Court of Appeal to hear “software patent” case
Techworld reports that the Court of Appeal has granted leave to appeal in Macrossan (reported by the IPKat here). Lord Justice Jacob held that the scope of the computer software exception to patentability is "of public interest, sufficiently uncertain and thus worthy of consideration by the Court of Appeal” and that Macrossan's arguments "have a real prospect of success".
The case concerns Neil Macrossan’s application for a patent for an automated method of acquiring the documents necessary to incorporate a company. The Patent Office hearing officer described the would-be invention as follows:
"The essence of the invention is that by means of posing questions to a user in a number of stages, enough information is gleaned from the user's answers to produce the required documents. Questions posed in the second and subsequent stages are determined from previous answers provided and the user's answers are stored in a database structure. This process is repeated until the user has provided enough information to allow the documents legally required to create the corporate entity to be generated. A number of document templates are also stored and the data processor is configured to merge at least one of these templates with the user's answers to generate the required legal documents. The documents may then be sent in an electronic form to the user for the user to print out and submit, mailed to the user, or submitted to the appropriate registration authority on behalf of the user."The IPKat says that certainty in this area is much needed, but don’t get to excited chaps – whatever the Court of Appeal decides, it remains bound by the wording of the exceptions in the Patent Act.
Paying OHIM fees by credit card
There’s a new Decision on the subject from the OHIM President here.
The All Party Internet Group has issued its report on digital rights management (DRM), following its public inquiry on the matter. They’re not particularly in favour.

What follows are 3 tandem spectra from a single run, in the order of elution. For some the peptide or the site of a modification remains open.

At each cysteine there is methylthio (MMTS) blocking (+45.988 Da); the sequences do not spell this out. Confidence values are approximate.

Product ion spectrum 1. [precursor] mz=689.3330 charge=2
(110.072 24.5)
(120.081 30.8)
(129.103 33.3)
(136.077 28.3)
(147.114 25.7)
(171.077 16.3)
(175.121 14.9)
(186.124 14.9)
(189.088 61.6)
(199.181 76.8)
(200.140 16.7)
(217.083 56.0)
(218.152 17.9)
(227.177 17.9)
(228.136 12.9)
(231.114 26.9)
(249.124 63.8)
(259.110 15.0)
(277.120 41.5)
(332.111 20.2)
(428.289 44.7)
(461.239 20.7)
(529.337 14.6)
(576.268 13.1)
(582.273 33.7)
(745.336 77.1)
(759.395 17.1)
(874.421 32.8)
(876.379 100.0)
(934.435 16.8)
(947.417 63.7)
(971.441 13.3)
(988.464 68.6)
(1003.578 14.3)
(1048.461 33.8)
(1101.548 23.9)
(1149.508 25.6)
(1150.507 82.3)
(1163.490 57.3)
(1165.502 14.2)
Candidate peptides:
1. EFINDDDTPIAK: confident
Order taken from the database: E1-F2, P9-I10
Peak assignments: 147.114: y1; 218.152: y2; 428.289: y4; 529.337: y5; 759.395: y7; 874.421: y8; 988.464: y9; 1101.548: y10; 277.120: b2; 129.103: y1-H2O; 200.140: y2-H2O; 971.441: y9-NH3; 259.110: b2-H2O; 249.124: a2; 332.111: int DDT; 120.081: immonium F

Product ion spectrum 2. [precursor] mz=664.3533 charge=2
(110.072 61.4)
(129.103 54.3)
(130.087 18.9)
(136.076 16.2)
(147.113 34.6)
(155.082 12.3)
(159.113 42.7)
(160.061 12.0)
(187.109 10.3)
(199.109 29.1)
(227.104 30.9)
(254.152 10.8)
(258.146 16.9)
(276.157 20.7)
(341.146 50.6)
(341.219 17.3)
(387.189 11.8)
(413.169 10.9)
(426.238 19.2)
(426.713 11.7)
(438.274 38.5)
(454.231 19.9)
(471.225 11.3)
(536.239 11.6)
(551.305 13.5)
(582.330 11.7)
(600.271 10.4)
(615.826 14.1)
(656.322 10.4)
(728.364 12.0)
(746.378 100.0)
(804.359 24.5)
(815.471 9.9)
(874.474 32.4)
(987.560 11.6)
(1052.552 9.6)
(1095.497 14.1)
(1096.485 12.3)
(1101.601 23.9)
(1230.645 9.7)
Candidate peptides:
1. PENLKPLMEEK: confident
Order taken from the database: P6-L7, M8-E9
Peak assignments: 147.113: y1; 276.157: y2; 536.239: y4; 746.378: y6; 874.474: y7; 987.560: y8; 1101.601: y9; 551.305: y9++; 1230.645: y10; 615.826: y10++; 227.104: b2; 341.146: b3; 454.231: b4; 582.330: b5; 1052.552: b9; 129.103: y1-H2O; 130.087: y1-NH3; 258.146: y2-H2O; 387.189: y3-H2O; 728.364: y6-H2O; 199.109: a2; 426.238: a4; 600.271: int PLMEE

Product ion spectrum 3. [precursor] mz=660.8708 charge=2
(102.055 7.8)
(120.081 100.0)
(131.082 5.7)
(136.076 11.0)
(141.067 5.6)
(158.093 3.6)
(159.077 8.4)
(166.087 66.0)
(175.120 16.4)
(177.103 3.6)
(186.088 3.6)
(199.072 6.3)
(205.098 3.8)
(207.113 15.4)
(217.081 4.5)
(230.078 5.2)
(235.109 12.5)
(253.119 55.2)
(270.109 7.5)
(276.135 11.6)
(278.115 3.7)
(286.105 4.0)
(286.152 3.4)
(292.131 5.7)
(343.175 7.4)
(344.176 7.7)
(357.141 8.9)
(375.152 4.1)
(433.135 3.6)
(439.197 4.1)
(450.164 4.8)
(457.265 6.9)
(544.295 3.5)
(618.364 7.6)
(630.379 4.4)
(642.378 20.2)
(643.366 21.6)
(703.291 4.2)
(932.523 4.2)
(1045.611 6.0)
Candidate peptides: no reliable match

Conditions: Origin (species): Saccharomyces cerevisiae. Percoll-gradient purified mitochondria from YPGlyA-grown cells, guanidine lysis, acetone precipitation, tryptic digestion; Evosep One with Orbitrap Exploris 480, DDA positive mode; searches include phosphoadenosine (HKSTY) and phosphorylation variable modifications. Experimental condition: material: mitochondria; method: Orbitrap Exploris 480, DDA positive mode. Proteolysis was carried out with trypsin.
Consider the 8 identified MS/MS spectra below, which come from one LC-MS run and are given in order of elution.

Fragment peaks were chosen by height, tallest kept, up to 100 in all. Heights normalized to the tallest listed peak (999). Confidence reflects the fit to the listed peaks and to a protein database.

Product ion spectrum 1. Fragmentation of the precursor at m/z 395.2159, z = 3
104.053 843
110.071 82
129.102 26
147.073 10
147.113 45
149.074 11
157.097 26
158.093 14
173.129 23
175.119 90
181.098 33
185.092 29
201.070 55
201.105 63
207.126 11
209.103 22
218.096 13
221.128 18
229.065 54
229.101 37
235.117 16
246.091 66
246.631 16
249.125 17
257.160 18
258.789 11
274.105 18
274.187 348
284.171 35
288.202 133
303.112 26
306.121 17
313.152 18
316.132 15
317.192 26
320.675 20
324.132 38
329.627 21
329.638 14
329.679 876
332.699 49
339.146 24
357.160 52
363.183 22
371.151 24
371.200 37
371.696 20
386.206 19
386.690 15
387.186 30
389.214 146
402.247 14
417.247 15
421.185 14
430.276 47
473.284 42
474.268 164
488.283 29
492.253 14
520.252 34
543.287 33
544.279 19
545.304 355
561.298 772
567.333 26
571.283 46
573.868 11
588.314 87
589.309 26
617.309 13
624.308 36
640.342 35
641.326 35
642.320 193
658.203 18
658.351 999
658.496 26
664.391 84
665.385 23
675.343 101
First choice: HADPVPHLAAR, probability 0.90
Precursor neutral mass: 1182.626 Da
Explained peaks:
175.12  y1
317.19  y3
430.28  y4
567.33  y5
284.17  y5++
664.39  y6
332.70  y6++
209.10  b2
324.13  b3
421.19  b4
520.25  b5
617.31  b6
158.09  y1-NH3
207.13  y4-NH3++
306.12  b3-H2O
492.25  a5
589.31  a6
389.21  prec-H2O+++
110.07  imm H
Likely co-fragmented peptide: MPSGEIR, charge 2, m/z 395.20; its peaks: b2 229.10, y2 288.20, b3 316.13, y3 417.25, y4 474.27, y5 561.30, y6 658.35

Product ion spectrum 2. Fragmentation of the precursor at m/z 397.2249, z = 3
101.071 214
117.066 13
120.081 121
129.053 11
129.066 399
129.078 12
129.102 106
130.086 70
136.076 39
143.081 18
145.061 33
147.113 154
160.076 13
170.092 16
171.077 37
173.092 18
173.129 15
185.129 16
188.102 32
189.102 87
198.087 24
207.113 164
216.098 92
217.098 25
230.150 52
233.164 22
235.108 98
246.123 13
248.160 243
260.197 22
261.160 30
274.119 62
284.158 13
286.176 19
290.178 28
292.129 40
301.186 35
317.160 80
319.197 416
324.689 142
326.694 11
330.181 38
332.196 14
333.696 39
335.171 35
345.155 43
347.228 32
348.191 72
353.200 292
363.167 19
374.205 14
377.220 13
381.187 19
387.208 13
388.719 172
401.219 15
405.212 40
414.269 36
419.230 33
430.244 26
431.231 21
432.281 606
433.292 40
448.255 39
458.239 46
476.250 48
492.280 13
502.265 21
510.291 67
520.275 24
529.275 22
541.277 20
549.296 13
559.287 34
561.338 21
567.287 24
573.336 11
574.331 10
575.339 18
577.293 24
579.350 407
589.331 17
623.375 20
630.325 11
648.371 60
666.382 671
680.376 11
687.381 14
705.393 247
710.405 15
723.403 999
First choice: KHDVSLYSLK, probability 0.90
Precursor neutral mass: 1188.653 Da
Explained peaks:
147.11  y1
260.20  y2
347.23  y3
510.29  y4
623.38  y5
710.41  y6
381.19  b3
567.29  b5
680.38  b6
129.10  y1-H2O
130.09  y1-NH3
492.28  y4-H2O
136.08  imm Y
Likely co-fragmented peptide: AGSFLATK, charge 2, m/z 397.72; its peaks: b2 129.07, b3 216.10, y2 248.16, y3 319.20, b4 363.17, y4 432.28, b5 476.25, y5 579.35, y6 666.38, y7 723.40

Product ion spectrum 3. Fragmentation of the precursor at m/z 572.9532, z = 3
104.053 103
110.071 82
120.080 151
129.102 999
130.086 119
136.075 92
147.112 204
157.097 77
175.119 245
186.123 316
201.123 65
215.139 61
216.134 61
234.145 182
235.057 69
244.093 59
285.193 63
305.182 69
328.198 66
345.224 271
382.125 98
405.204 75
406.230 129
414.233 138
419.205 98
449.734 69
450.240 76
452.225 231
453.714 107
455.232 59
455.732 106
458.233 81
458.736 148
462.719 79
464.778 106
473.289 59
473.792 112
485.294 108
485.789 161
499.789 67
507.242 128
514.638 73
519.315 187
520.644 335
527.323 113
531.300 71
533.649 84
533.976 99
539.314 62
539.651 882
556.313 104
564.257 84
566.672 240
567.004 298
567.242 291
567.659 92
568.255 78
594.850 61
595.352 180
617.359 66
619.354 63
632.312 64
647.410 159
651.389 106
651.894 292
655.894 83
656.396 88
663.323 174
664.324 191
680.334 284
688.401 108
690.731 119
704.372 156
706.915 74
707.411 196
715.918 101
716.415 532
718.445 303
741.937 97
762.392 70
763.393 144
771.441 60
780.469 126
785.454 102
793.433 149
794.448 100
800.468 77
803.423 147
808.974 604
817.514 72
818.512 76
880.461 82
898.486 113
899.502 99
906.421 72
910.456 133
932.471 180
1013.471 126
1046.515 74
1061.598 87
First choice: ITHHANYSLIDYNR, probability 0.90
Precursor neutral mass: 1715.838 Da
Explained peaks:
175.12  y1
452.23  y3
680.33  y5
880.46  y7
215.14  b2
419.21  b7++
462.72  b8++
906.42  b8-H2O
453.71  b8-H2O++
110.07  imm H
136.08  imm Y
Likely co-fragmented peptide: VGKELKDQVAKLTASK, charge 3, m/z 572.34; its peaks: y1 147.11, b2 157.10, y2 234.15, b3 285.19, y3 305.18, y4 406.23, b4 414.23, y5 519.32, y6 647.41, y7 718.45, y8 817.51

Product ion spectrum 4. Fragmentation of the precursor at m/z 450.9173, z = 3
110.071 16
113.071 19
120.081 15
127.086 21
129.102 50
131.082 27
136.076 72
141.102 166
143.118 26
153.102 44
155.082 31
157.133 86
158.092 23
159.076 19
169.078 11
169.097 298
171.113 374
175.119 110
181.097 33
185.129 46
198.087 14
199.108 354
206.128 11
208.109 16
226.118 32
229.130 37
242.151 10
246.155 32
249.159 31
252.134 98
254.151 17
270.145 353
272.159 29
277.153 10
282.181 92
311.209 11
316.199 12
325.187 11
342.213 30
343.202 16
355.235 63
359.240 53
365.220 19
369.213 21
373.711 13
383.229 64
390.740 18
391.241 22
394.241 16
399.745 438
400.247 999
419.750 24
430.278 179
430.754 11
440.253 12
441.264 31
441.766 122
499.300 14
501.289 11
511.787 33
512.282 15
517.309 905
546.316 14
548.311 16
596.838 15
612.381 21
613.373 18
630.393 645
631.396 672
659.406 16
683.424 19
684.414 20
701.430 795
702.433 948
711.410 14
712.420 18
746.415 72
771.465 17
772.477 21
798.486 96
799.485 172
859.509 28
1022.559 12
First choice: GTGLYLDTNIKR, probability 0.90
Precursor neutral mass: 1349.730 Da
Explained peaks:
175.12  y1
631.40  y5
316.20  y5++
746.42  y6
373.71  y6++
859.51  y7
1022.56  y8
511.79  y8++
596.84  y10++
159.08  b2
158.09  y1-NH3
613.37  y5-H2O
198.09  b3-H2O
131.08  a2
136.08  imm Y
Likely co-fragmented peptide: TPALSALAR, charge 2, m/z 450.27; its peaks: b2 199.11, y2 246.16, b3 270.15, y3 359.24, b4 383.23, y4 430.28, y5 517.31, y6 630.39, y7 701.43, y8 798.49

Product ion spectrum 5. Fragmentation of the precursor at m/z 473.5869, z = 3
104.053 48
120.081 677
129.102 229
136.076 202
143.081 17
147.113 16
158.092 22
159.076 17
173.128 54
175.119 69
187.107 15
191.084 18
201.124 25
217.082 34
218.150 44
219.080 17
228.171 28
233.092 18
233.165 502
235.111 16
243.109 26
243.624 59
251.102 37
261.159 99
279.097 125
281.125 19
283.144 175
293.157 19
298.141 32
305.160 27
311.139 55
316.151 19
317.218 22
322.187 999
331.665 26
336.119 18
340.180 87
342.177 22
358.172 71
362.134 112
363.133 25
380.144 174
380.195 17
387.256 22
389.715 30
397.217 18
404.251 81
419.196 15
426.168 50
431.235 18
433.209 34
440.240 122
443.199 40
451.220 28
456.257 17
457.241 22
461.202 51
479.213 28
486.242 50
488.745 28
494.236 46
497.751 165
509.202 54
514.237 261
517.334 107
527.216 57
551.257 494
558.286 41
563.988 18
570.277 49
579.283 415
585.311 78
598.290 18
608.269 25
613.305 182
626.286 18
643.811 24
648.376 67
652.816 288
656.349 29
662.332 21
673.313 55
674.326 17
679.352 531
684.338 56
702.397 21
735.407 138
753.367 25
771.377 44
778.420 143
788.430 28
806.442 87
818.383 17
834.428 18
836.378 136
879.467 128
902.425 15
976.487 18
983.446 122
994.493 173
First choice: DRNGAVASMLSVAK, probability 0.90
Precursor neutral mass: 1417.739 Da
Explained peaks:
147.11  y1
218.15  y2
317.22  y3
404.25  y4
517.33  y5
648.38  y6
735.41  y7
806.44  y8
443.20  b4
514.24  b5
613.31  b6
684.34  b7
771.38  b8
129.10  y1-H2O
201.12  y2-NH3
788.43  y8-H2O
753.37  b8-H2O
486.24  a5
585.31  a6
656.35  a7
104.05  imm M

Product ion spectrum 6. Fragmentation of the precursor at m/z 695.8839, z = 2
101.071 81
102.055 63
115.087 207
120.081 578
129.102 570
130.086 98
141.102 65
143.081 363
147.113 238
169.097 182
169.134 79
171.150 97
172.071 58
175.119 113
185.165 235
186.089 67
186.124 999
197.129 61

Key recommendations are:
“* A recommendation that the Office of Fair Trading (OFT) bring forward appropriate labelling regulations so that it will become crystal clear to consumers what they will and will not be able to do with digital content that they purchase. [The IPKat says that this could be an oversimplification. It’s all very well telling consumers what DRM will or won’t let them do, but it must also be made clear that just because DRM doesn’t stop consumers from doing things, that doesn’t mean that they’re not copyright infringement]
* A recommendation that OFCOM publish guidance to make it clear that companies distributing Technical Protection Measures systems in the UK would, if they have features such as those in Sony-BMG’s MediaMax and XCP systems, run a significant risk of being prosecuted for criminal actions.
* A recommendation that the government do not legislate to make DRM systems mandatory. [The IPKat wasn’t aware of any plans to do so – is this a straw man, or can his readers enlighten him?]
*A recommendation that the Government consider granting a much wider-ranging exemption to the anti-circumvention measures in the 1988 Copyright, Designs and Patents Act for genuine academic research". [The IPKat says that this sounds good].